A research study published in 1993 showed that 24% of men and 44% of women feel a lack of autonomy in their relationships.[7] These statistics may have changed since the date of the original study; however, it's interesting to note the differences between genders — and how this disparity may contribute to inequalities in gender roles.

Conflict

Conflict is the second most common issue leading to divorce. In fact, 56% of people surveyed said that conflict was an issue that prompted their divorce.[8] Couples who have called it quits due to arguing often made a conscious choice to stop arguing, either due to removing themselves from the situation or simply being unable to handle the conflict any further.

Conflict is not intrinsically a negative event. Conflict is simply the byproduct of differences coming into contrast. Conflict can be a dynamic opportunity for couples to learn more about each other, understand more about each other, discover more about themselves, and cultivate a deeper connection through nonjudgement and compassion. Conflict is—at its core—an opening for individual and partnership growth.

Conflict doesn’t refer to disagreement, or disdain for specific behaviors. Disagreement or irritation is an inevitable part of human relational functioning. Conflict in a marriage is continuous arguing and hostility without avail or resolution; or conclusions that are not reached calmly or effectively, or with mutual respect intact. It can be exhausting and disparaging to keep having the same arguments or to experience continuous tension in a union, so it makes sense that conflict is a common reason for divorce.

Other qualities of toxic conflict (as opposed to healthy differences) are defined by tone and quality. Combativeness—viewing conflicts or disagreements as battles in which there can only be one winner and one loser—is a quality of conflict that sends couples farther down the road of viewing the other person as The Enemy or The Bad Guy, and destroys the teammate dynamic that fosters constructive, partnership-based problem solving over assigning blame.

Infidelity

Another issue that can arise in a marriage is infidelity, which is commonly cited as a reason to divorce. Unfaithfulness — having an extramarital affair or emotionally cheating — is one of the most obvious reasons identified as a critical turning point in a deteriorating marriage. Understandably, infidelity was a significant divorce factor for 55% of divorcing individuals surveyed.[9]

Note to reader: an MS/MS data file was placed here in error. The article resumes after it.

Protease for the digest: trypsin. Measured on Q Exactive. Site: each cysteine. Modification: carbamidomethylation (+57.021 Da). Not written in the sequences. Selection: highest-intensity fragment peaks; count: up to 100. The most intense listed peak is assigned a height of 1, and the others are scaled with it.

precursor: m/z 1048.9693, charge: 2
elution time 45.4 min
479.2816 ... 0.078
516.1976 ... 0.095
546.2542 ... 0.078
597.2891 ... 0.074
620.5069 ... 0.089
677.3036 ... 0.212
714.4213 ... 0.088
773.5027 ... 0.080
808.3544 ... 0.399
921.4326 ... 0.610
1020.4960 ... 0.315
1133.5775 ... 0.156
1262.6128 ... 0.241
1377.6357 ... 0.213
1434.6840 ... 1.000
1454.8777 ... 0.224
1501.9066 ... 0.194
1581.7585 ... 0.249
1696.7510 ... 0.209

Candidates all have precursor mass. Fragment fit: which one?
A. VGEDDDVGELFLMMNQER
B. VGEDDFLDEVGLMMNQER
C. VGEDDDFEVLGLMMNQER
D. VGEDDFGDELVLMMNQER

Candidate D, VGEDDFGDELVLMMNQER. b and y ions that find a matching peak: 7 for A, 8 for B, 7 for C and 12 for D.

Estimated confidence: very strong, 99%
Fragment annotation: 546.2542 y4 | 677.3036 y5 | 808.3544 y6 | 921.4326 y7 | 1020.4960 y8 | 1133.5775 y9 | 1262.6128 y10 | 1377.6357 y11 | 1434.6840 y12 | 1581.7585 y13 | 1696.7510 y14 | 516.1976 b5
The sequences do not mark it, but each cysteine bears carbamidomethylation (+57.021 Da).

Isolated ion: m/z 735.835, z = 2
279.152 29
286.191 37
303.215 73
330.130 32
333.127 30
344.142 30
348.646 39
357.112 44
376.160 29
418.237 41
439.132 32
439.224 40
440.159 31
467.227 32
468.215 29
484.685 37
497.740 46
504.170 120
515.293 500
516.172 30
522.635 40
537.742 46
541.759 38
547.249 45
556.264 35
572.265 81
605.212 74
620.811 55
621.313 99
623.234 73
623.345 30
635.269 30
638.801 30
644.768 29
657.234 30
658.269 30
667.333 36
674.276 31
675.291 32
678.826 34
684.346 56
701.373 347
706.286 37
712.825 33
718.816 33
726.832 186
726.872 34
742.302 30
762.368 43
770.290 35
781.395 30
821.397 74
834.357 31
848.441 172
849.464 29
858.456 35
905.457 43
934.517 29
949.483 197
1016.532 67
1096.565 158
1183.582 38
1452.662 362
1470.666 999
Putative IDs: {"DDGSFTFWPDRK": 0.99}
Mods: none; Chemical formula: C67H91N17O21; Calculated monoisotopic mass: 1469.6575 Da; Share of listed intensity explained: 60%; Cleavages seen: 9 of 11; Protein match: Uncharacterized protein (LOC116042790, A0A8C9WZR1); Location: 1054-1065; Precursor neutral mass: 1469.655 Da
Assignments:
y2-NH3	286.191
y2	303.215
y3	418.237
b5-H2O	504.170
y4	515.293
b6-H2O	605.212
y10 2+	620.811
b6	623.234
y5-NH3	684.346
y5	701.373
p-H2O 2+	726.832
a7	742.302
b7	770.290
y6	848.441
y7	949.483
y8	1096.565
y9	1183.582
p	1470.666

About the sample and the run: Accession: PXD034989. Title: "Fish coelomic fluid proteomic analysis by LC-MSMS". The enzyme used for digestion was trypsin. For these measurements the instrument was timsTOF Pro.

There is no blanket explanation for why a cheating spouse chose to do so, emotionally or physically. Oftentimes, it was not the cheating spouse’s original intention to engage in a romantic affair when they initially became involved with another person. Many affairs begin as innocent friendships, and emotional affairs can eventually become physical over time. This leads us to wonder whether the underlying issue is more a lack of commitment, as mentioned above, or a general longing for attention from the other partner that eventually leads to an affair. When couples do not make time to nurture and maintain a connection with each other, individuals may begin to seek the fulfillment of those needs outside the marriage. While not every act of infidelity begins in such a manner, this is a common sequence of events.

Getting Married Too Young

Couples who get married at a young age can sometimes expect an uphill battle. Statistically, divorce is more common for a couple who was married at a younger age. About one-third of teen marriages end within 5 years, and nearly half of teen marriages end within 10 years.[10] According to the Single Parent Foundation, about 38.8% of men and 36.6% of women divorce after getting married when they were married between 20 and 24 years old.[11] Some exes report that they wish they had dated their partners for longer; that way they could have gained a better perspective on the relationship and make a more informed decision as to whom they should marry. Others feel that they were too young to make a mature, objective choice to marry.